Including this mineral in your diet and taking it as a supplement is important for the skeletal, muscle and cardiovascular systems to function properly.
Medical Advisor Édgar Ramírez Bojacá
Obgyn and epidemiologist, practitioner at Coomeva Private Healthcare
When people talk about taking calcium, what is the first thing that comes to your mind? Perhaps the idea of drinking milk to protect your bones comes to mind, of course! It is true that this is one way to protect your bones. However, this mineral is not just important for the skeletal system, it also plays a role in our muscle and cardiovascular systems.
According to the U.S. National Library of Medicine, “The body stores more than 99 percent of its calcium in the bones and teeth to help make and keep them strong. The rest is stored throughout the body in the blood, muscles and in the fluids between cells. Your body needs calcium to help muscles and blood vessels contract and expand, to secrete hormones and enzymes and to send messages through the nervous system.”
So, are supplements necessary? The answer is yes. According to Édgar Ramírez Bojacá, OBGYN and epidemiologist, some people think that the calcium you receive from the foods you eat every day is enough, and that supplements are not necessary. “This is not true. Studies show that about 50% of the population does not get their basic needs for calcium met through their diet, which makes taking calcium supplements necessary. The same thing happens with people who think that because they take these supplements, they don’t need to include this mineral in their diet. This also isn’t true because supplements alone are not enough to meet the needs of the skeletal system, cardiovascular system and central and peripheral nervous system,” our expert explains.
Calcium-rich foods: Milk, yogurt and cheese are the most widely recognized sources of calcium. Kale, broccoli and Green leafy vegetables. Nuts such as walnuts, almonds and pistachios.
Requirements by age group
It is important to consume calcium throughout your entire life. Humans need it from the day they are born. Each age group has different needs, however:
Age and population group Recommended daily amount
- Babies up to 6 months old 200 mg
- Babies between 7 and 12 months old 260 mg
- Children between ages 1 and 3 700 mg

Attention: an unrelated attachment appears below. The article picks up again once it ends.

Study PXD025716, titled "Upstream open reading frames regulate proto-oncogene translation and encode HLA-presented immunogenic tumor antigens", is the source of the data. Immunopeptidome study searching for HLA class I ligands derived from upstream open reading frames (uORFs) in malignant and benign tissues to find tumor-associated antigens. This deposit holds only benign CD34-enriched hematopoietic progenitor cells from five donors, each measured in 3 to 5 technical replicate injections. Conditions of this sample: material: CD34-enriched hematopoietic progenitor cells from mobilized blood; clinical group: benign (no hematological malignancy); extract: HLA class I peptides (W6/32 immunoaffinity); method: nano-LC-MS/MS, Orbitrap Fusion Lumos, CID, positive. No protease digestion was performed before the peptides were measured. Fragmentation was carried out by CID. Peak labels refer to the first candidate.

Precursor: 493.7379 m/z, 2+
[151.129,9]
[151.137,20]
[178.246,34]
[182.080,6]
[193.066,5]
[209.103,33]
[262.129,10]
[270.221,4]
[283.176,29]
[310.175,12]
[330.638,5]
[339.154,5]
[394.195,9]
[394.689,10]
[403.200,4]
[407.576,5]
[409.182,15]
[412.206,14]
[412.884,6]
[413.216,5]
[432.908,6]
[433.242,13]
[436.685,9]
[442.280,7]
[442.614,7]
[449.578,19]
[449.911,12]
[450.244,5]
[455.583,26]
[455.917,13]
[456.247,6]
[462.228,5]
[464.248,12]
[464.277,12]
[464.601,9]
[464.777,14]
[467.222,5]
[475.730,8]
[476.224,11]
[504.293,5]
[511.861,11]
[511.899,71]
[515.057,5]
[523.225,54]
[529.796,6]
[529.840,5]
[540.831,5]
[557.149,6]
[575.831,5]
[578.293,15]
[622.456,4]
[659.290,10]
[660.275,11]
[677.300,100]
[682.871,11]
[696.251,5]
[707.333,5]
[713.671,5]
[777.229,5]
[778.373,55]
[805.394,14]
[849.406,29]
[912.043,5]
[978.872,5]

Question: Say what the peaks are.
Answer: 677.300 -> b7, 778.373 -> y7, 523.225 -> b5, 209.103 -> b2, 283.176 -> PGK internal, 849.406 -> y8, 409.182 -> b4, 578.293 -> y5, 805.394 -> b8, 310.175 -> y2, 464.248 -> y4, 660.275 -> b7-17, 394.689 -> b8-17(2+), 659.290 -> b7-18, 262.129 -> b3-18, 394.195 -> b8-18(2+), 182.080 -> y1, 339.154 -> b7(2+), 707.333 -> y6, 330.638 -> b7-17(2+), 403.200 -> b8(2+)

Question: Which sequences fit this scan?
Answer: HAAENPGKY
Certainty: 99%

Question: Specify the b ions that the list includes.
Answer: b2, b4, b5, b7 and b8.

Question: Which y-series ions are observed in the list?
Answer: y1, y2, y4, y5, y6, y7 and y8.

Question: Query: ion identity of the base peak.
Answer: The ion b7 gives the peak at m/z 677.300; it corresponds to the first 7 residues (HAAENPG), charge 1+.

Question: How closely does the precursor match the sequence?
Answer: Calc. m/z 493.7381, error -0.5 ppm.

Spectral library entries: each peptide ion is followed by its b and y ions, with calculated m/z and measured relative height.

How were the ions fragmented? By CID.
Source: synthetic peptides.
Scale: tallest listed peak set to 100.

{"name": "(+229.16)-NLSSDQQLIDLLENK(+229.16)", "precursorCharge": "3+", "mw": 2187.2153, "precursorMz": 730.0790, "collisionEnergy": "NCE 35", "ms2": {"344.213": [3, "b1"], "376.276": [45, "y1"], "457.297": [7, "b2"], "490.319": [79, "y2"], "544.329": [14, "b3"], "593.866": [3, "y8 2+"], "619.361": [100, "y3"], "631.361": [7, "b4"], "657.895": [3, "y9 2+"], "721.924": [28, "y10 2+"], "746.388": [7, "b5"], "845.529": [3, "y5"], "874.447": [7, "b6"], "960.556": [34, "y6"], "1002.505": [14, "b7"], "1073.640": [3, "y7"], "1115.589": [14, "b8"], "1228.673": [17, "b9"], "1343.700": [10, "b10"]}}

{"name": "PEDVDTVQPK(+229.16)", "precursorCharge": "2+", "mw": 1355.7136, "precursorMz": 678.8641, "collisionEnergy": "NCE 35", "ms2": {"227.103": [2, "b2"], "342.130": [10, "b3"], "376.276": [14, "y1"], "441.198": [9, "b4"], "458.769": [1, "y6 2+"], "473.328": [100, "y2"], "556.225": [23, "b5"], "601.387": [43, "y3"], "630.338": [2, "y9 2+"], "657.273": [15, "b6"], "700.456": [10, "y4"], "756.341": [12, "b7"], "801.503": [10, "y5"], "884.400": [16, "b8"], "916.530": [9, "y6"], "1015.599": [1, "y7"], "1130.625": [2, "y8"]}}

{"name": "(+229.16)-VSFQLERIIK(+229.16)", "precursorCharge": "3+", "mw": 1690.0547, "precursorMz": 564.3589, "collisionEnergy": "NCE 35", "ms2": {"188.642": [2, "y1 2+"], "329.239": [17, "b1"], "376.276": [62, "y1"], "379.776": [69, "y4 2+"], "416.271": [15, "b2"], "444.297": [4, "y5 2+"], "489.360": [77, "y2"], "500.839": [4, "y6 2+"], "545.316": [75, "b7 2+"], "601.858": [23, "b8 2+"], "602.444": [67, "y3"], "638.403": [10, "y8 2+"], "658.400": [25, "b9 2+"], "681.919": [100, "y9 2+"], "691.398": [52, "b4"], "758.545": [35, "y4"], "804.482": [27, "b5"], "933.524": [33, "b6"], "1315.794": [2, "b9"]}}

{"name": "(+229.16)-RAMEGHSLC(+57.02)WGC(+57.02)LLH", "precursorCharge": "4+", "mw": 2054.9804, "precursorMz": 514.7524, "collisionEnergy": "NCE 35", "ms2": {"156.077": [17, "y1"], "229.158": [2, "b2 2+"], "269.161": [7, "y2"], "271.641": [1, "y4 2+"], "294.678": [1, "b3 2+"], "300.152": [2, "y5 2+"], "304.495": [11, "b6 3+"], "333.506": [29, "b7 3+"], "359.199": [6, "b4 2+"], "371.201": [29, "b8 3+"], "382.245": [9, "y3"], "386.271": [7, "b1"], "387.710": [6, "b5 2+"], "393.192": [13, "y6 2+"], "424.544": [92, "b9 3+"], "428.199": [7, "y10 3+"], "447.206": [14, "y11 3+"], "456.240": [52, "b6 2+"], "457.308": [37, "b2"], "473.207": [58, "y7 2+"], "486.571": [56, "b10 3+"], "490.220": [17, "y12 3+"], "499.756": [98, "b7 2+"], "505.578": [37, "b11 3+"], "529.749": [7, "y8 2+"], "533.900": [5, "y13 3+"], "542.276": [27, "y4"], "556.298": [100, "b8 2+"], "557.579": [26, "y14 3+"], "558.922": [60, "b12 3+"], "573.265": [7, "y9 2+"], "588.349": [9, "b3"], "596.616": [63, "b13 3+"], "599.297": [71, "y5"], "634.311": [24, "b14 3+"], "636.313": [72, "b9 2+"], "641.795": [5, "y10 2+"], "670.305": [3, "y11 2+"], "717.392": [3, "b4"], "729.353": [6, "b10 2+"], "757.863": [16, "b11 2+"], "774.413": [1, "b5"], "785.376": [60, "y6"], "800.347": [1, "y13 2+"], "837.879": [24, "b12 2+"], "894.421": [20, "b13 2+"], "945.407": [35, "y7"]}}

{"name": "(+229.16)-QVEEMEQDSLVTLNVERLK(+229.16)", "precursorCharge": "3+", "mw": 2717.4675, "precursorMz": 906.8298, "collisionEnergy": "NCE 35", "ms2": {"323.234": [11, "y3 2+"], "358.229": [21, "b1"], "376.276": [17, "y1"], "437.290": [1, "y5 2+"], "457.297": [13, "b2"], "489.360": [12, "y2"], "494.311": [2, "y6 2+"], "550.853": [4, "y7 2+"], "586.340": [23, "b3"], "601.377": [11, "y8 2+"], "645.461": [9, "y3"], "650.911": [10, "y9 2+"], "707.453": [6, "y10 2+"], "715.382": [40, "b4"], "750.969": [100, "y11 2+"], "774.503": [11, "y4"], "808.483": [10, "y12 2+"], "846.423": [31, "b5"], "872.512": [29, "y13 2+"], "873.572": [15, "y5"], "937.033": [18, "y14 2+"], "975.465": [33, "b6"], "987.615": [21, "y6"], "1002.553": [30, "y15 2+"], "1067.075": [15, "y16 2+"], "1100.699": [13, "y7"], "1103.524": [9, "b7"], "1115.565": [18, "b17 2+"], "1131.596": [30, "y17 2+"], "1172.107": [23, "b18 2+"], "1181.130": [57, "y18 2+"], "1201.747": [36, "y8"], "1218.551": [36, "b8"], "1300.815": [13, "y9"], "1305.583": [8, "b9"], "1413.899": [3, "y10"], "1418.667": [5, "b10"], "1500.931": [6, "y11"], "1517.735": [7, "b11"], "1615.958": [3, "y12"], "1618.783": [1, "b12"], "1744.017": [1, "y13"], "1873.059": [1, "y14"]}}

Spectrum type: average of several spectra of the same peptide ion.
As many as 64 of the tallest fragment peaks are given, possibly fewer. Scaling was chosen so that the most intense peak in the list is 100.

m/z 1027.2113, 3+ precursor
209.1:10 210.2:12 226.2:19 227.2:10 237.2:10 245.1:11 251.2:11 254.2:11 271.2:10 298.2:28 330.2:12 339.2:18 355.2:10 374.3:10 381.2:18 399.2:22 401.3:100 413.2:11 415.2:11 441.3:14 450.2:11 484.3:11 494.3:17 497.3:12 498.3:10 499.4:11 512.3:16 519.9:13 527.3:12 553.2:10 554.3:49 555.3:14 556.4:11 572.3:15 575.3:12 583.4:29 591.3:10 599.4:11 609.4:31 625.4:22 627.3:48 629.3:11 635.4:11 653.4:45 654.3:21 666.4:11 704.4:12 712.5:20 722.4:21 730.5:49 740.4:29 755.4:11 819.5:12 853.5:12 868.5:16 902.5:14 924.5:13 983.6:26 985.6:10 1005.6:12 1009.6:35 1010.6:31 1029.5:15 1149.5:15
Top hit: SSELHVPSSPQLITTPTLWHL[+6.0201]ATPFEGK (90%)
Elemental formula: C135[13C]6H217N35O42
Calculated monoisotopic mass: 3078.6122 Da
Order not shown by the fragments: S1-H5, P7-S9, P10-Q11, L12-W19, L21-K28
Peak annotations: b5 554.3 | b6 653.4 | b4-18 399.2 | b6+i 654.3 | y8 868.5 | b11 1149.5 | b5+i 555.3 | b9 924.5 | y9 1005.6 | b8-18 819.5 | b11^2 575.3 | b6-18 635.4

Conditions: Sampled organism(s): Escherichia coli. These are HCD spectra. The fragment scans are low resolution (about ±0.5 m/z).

- Children between ages 4 and 8 1,000 mg
- Children between ages 9 and 13 1,300 mg
- Teens between ages 14 and 18 1,300 mg
- Adults between ages 19 and 50 1,000 mg
- Men between ages 51 and 70 1,000 mg
- Women between ages 51 and 70 1,200 mg
- Adults over age 71 1,200 mg
- Pregnant or breastfeeding teens 1,300 mg
- Pregnant or breastfeeding women 1,200 to 1,500 mg
Things to consider
Truth: The body loses its ability to absorb this mineral when menopause hits. Menopause in women is a sign of change; they experience hot flashes, changes in mood and changes in how their body functions. The body’s ability to absorb calcium is not an exception. Ramírez states that with menopause, the concentration of calcium reduces in the bones. As estrogen levels lower and as the absorption of calcium in the intestine lowers, more of this mineral is therefore excreted through the kidneys.
- The consumption of calcium leads to kidney stones. False. In order for kidney stones to form, high doses of calcium (over 2,500 mg a day) must be taken over long periods time.
- Calcium causes weight gain. False. When calcium attaches to fat cells, it affects our bodyweight; however, its consumption can actually stabilize bodyweight in some cases.
- All calcium supplements are the same. False. The use of calcium citrate is preferred for its effects on the bones.
- Vitamin D is needed for calcium to be absorbed. True. Without vitamin D, there is a higher risk of developing osteoporosis. Some sources of this vitamin include direct and controlled sun exposure, and eating eggs and fish.